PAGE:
Updated: Oct 4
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You have a great idea that others don’t see it when you talk about it. Why don’t they understand where you’re coming from?
Communicating your message effectively is important and often overlooked. We take for granted that we can simply make statements using our logic and others will understand, but this is not always the case.
In this article, we are going to take three known methods of communicating your message effectively and merge them into a simple formula you can use. Let us start by going through each of the methods briefly:
1. Elevator speech, where you have approximately one to two minutes to convey your message. The analogy is you enter an elevator with someone you want to connect with. As the elevator doors close and it starts moving so does your mouth. To be clear and concise, you usually structure your messaging by stating your point, circumstances, the benefit it would bring if it was done your way and whatever you need from them to help you support your idea.
2. Inspirational message: Simon Sinek’s famous words “People buy why you do it, not what you do!" is intended to have you convey your message starting with the reason why you are believing in it. Then you follow it with the “what” you are doing about it and “how” you are propagating the message.
3. Value Proposition: is used when you introduce a service or product using its attributes to sell the idea. This way you are showing all the benefits your product or service will bring. This requires strategic messaging which includes talking about quantifiable advantages it would bring. For example, you are introducing a new tablet. You will inform the audience of its features, like 150-hour battery life, 32 GB RAM, 64-bit operating system, 12 voice-activated languages, etc. In other words, you spew out a lot of numbers, dollars, or percentage information.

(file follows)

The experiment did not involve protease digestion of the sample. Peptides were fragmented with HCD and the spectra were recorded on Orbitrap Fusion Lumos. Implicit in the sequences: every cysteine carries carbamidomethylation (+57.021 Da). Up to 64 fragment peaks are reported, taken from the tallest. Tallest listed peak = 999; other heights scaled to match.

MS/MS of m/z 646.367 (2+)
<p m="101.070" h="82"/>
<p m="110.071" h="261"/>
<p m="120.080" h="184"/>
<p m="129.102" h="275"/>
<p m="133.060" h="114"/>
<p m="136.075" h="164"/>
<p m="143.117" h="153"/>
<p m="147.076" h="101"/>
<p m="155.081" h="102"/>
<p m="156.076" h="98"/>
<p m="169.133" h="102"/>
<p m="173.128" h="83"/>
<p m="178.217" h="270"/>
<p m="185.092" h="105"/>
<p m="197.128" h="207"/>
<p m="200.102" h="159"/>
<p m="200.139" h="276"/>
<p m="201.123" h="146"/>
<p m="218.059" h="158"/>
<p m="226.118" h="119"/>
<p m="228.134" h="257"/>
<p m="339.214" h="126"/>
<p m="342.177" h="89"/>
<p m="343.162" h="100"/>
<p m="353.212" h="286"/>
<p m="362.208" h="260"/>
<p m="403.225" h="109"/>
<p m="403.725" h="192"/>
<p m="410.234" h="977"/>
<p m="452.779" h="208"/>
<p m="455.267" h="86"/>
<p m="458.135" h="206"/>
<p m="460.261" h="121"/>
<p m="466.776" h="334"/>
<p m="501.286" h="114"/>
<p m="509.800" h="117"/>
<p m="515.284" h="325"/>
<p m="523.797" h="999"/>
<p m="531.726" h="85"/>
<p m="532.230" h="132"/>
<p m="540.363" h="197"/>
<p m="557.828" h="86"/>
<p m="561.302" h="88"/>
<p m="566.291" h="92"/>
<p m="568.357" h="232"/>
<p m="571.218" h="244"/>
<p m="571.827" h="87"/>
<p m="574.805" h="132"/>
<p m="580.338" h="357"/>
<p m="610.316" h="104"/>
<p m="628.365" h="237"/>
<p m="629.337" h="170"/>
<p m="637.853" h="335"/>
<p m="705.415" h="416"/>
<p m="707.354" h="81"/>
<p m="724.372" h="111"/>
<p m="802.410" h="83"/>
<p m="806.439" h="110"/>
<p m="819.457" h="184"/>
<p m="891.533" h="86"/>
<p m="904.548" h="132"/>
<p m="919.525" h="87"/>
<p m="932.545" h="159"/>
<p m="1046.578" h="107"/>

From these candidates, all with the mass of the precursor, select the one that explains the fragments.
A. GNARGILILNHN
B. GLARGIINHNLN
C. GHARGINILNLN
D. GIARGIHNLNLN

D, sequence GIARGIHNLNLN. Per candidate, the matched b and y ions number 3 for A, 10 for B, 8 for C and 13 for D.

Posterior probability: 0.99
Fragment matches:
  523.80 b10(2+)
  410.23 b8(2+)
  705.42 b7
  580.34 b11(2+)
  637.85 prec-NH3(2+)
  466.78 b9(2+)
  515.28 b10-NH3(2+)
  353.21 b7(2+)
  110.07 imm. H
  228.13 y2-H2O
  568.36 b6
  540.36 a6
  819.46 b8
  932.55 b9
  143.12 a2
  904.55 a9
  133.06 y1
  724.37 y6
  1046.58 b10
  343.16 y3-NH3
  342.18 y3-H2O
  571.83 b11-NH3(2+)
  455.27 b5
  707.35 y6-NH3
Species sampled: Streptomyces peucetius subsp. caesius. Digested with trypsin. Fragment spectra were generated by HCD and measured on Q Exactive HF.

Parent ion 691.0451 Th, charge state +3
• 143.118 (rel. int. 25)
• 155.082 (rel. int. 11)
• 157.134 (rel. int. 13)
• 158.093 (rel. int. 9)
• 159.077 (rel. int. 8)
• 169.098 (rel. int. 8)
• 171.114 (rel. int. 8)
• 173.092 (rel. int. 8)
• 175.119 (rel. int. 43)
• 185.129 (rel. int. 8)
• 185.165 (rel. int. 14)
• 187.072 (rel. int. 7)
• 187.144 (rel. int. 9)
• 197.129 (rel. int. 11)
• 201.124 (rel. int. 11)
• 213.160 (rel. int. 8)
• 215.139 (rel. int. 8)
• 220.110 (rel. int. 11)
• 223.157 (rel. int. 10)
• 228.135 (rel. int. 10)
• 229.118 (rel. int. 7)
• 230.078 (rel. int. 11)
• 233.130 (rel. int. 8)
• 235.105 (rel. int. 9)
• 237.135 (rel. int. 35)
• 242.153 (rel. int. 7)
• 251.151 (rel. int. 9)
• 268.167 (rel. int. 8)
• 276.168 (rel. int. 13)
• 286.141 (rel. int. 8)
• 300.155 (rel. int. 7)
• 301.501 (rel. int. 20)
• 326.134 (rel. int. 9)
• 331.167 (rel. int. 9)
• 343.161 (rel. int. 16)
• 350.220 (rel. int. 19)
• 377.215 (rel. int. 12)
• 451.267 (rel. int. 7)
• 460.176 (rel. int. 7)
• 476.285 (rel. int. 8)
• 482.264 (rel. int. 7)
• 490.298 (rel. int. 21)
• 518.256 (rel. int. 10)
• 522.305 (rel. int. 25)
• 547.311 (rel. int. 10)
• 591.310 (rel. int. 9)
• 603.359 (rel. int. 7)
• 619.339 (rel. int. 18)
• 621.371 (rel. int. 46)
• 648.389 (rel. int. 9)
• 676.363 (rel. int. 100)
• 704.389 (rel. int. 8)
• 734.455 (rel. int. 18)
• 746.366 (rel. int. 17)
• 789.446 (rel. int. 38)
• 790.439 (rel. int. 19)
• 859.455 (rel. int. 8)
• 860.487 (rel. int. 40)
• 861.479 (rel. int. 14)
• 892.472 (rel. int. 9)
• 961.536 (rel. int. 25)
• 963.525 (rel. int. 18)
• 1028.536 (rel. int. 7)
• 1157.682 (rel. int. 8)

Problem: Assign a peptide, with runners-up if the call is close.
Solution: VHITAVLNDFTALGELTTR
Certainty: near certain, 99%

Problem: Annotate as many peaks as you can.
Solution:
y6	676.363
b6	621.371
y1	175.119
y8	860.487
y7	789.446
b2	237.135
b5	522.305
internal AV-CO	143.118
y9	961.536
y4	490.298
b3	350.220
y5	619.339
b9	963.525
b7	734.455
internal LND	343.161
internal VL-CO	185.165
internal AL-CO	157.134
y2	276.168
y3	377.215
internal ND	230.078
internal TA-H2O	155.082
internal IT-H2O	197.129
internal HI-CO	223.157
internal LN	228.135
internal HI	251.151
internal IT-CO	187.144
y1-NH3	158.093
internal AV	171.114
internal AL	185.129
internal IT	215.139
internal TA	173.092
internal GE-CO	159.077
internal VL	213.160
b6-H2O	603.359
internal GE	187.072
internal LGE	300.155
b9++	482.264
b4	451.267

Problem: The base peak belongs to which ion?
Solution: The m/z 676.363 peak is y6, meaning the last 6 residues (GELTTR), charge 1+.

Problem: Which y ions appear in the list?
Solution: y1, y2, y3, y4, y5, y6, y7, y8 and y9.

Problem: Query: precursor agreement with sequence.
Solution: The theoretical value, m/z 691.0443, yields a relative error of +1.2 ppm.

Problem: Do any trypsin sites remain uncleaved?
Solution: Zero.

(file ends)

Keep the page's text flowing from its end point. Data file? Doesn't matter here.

You can see that all three methods have their merit, and you may choose to use one to move forward. You may also consider the following alternative. It proposes to draw from the three sources. We believe that merging them and capturing each method’s essence will definitely increase your messaging power. Make sure when you are putting together your message using the formula below you keep the message to five sentences or less so you can stick to a quick and concise messaging, similar to the elevator speech:
1. Definitely start by stating your “Why”, the reason this topic resonates with you, and you find it important to have others rally around the idea. Describe this in a couple of sentences using your own vernacular. Then, use the root-cause technique of asking “5 Why’s”, where you just keep asking yourself the “why” until you get to the root of your motivation.
2. Know your audience! To bring value to the table you need to understand what value is to the people in your hearing. This means that you will have the best response if you know what is important to the person to whom you are relaying your message. For example, you may be wanting to get money for a new venture in your company and you know the CEO loves to hear about financials; your message includes estimated numbers that give a great cost-benefit ratio (or payback). If on the other hand your CEO is more concerned about the environment; you point out the green benefits (as long as it can materialize when your topic comes to fruition).
3. Make sure you close out your messaging by being inclusive. You don’t want to sound like an ad campaign or despair. You want them to get on board and have them partner up with you. This is a way you can build your following and spread your ideas around. Your closing sentence should have words like “you” and “we” rather than “I”.
4. Be open and flexible to feedback. Listen attentively to their response. Feedback will help you understand how well the message was received and give you their insights on your idea. Based on what you hear you may want to alter your message so it resonates better.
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Want to read inspirational stories that make you think? go to our Anna & Dude series.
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